Maybe one of them will find his wallet somewhere in Amsterdam too.

Montreal is a beautiful city with great history and culture.  Moreover, it’s a special city for us, and fond memories of his first visit to Montreal made Z even more excited.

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Europa League Wednesday: Fulham vs. Odense

A big one in Europa League today for Americans to watch.

No, not Tottenham.

Wisla Krakow is nipping at the Cottagers heals. A win for Krakow and loss for Fulham rules Damien Duff’s dudes out of Europa.

While American media will be all over Dempsey playing at home after eating at the Swansea gaffe-ateria, Nigerian Peter Utaka is a proficient “B movie” European striker with 99 goals in 246 club matches in his career. MLS comp for Utaka–a rich man’s Dominic Oduro–only Utaka nails the sitters.

Utaka below–gotta love the backing from Will Smith:

Camp Cupcake: Please RVSP This Week

As Camp Junior Mint (U-23) gets underway in Florida this week, Jurgen Klinsmann should be shortly submitting his roster for who gets an Evite to the annual Camp Cupcake in Carson, CA.

This will of course be Klinsmann’s first time selecting for the camp that normally sees predominant enrollment of fringe US and Nordic domestic league players.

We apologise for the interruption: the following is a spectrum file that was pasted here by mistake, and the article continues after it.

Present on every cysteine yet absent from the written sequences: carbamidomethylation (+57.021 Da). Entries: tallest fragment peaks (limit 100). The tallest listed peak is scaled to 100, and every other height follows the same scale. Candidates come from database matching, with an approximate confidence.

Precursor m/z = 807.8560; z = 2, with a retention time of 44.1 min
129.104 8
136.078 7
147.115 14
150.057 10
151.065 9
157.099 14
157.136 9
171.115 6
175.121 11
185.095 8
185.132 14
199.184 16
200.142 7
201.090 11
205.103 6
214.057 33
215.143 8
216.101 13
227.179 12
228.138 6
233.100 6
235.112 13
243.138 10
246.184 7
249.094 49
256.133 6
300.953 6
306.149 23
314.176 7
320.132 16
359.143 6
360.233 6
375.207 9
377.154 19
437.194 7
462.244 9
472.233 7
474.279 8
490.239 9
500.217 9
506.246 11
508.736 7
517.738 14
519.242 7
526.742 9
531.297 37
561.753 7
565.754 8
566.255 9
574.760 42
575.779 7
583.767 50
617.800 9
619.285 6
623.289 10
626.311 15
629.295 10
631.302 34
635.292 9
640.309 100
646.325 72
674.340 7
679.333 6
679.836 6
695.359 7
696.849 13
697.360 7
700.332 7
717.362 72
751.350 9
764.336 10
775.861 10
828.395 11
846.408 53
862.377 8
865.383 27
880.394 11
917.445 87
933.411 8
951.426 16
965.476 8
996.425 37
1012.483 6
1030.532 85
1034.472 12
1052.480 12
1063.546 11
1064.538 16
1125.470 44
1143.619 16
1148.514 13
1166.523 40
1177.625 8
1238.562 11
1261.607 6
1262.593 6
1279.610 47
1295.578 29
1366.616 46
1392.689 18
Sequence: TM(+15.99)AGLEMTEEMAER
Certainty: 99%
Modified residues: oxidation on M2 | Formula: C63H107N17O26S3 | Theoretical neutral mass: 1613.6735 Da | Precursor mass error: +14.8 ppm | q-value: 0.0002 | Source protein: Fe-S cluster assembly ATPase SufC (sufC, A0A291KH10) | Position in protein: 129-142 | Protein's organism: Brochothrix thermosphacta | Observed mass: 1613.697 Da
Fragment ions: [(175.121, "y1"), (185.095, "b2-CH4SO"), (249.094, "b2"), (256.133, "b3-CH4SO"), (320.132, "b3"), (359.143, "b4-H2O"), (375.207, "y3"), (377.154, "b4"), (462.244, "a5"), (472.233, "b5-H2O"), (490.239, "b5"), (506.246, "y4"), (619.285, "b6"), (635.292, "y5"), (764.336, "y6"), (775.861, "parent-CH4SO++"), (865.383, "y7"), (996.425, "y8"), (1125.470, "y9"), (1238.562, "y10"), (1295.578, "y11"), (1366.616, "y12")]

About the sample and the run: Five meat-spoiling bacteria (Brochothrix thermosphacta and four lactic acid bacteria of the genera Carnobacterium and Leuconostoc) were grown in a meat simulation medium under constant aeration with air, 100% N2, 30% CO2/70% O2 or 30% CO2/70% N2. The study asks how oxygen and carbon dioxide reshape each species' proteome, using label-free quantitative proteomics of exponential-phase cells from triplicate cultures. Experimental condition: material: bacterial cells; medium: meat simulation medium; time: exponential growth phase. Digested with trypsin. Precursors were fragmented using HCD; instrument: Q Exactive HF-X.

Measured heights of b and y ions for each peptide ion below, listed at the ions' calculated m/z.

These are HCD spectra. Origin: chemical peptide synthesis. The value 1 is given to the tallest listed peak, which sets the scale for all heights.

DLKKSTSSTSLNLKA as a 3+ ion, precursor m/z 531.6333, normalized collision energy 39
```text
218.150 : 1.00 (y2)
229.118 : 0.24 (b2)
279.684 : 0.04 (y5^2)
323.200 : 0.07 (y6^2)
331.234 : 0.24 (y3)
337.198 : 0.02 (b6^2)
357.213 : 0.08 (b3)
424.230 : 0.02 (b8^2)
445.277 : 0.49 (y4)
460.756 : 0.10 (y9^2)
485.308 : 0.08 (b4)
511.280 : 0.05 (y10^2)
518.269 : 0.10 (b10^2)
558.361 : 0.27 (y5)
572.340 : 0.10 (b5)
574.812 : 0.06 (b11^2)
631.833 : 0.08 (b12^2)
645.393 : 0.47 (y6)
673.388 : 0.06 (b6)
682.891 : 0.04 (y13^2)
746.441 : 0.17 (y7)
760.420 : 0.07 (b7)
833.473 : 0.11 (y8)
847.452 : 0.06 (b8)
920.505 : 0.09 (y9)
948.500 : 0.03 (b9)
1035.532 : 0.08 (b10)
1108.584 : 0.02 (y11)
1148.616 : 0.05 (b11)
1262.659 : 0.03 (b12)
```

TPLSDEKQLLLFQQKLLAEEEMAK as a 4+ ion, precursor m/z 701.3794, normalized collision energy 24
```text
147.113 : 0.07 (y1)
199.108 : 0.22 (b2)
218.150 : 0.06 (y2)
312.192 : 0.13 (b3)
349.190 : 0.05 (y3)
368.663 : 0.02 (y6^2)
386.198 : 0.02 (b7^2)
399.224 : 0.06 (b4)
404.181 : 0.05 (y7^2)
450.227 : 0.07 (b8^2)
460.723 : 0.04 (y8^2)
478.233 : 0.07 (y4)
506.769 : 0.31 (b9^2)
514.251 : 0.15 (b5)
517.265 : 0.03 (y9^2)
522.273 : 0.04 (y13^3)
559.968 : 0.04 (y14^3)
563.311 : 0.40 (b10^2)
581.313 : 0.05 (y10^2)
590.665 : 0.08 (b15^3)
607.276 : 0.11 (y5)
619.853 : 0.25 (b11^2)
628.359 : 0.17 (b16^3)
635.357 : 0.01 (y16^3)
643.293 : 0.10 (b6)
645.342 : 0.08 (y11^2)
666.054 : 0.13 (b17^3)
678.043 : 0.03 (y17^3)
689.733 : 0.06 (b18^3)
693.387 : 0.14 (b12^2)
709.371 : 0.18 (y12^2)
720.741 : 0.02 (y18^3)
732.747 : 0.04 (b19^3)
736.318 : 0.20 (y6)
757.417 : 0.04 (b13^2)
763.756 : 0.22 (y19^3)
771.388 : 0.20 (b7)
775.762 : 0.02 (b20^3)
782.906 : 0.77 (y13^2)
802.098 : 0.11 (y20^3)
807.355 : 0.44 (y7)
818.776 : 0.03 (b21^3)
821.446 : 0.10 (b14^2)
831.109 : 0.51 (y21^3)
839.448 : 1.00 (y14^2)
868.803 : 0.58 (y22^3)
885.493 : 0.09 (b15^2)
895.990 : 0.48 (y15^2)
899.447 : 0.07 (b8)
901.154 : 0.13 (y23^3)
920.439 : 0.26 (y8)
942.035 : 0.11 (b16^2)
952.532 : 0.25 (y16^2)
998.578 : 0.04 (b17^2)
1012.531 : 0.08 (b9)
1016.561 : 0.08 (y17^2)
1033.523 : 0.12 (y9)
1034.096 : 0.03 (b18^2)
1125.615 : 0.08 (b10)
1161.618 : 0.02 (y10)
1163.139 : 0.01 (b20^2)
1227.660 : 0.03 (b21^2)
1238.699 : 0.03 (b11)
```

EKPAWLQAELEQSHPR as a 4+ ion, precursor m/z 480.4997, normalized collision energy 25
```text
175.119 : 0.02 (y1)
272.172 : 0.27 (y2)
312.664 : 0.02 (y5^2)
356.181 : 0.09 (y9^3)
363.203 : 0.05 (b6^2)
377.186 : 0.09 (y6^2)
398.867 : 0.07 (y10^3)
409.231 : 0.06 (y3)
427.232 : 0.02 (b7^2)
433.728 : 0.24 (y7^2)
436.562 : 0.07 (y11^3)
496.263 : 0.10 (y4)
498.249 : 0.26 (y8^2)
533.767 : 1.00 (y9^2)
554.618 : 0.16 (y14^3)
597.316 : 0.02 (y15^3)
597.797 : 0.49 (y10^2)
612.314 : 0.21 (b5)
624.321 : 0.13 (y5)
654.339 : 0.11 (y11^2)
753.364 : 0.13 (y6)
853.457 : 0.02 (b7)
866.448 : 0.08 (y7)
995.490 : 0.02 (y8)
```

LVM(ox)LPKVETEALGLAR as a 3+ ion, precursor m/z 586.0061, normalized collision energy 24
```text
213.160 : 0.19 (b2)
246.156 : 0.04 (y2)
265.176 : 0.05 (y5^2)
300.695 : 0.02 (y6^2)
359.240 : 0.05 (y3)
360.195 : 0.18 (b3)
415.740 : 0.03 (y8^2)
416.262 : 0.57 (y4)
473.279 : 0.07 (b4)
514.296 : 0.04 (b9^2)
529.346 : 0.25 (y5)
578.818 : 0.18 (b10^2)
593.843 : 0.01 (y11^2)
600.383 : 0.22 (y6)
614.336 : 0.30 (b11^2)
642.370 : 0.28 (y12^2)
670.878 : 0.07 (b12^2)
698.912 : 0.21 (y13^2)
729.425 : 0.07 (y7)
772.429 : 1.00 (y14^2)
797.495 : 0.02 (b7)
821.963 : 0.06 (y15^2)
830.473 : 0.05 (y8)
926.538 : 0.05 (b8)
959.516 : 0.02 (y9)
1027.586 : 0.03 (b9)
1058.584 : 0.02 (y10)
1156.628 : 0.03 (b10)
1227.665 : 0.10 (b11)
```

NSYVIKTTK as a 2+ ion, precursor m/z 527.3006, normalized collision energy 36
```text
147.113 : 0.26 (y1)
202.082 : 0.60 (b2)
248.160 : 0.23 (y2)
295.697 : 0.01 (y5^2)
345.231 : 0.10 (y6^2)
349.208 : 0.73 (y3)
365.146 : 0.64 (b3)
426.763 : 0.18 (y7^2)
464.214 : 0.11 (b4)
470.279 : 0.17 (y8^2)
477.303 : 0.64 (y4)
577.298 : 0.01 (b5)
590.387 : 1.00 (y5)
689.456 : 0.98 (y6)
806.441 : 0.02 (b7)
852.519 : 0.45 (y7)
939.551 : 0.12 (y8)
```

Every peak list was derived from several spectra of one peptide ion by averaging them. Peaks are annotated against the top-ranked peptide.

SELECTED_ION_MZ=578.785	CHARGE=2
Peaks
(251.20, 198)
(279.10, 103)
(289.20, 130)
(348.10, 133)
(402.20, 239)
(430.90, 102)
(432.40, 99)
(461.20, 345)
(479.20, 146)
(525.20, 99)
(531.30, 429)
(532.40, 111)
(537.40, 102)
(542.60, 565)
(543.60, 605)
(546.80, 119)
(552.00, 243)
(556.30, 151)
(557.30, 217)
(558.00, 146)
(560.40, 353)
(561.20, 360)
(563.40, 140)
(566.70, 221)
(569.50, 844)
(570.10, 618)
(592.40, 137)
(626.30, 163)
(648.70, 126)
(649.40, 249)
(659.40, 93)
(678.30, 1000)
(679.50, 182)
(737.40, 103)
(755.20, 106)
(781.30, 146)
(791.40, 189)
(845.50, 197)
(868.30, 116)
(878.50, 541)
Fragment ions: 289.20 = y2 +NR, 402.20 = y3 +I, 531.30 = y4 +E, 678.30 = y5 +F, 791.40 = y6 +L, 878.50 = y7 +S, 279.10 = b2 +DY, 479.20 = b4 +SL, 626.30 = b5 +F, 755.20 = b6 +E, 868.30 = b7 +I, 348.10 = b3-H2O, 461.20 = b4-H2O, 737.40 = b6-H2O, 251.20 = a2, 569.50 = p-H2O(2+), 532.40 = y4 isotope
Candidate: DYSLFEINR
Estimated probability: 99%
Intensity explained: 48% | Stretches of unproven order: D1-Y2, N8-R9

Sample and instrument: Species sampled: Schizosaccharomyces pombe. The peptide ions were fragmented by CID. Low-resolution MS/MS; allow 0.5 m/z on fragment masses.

What have we learned thus far fromt Klinsmann’s selections into previous camps is: (1) Jurgen has his favorites just like former coach Bob Bradley did and has his reaches, just like Bradley–so expect a few projects in camp as well as a few head-scatchers (2) Klinsmann favors possession, attacking oriented players at the expense of typically defensive stoppers–perhaps with the thinking that he can mold good athletes/attackers into better defenders, (3) much like any manager Klinsmann prefers to give youth more and more of a chance as you move up from the back. For that reason, vets Herculez Gomez and Chris Rolfe seemly won’t get call again in this one. (Gomez for his part will be at work for Santos Laguna)

What will be interesting here is to see if Klinsmann sticks with what US coaches before him did and makes this a novice camp with one or two veterans or if he makes it more of a “working camp” for the senior team.

Expecting the former and here’s a clearly discounted forecast of what else transpires in advance:

Goalie:

Good to have around in camp: Nick Rimando

Locks: Bill Hamid

Probable: Sean Johnson, Nick Rimando

Bubble: NA

The skinny: This seems pretty set. Hamid has already been tabbed the back-up to Howard–a somewhat interesting call given that he hasn’t featured for the States senior side yet. he should however get the most reps with the “first team” in Carson. Sean Johnson–fresh of U-23 time as well as Everton training–is likely nipping at Hamid’s heals.

And then Nick Rimando–veteran presence in camp; Klinsmann favorite. Note, should Brad Guzan start impressing you’ll see him right back in there fighting for a spot.

Defense:

Locks: Zach Loyd, Tim Ream, Heath Pearce

Probables: George John, Geoff Cameron, Michael Parkhurst

Bubble: Omar Gonzalez, Chance Myers, AJ De La Garza, Corey Ashe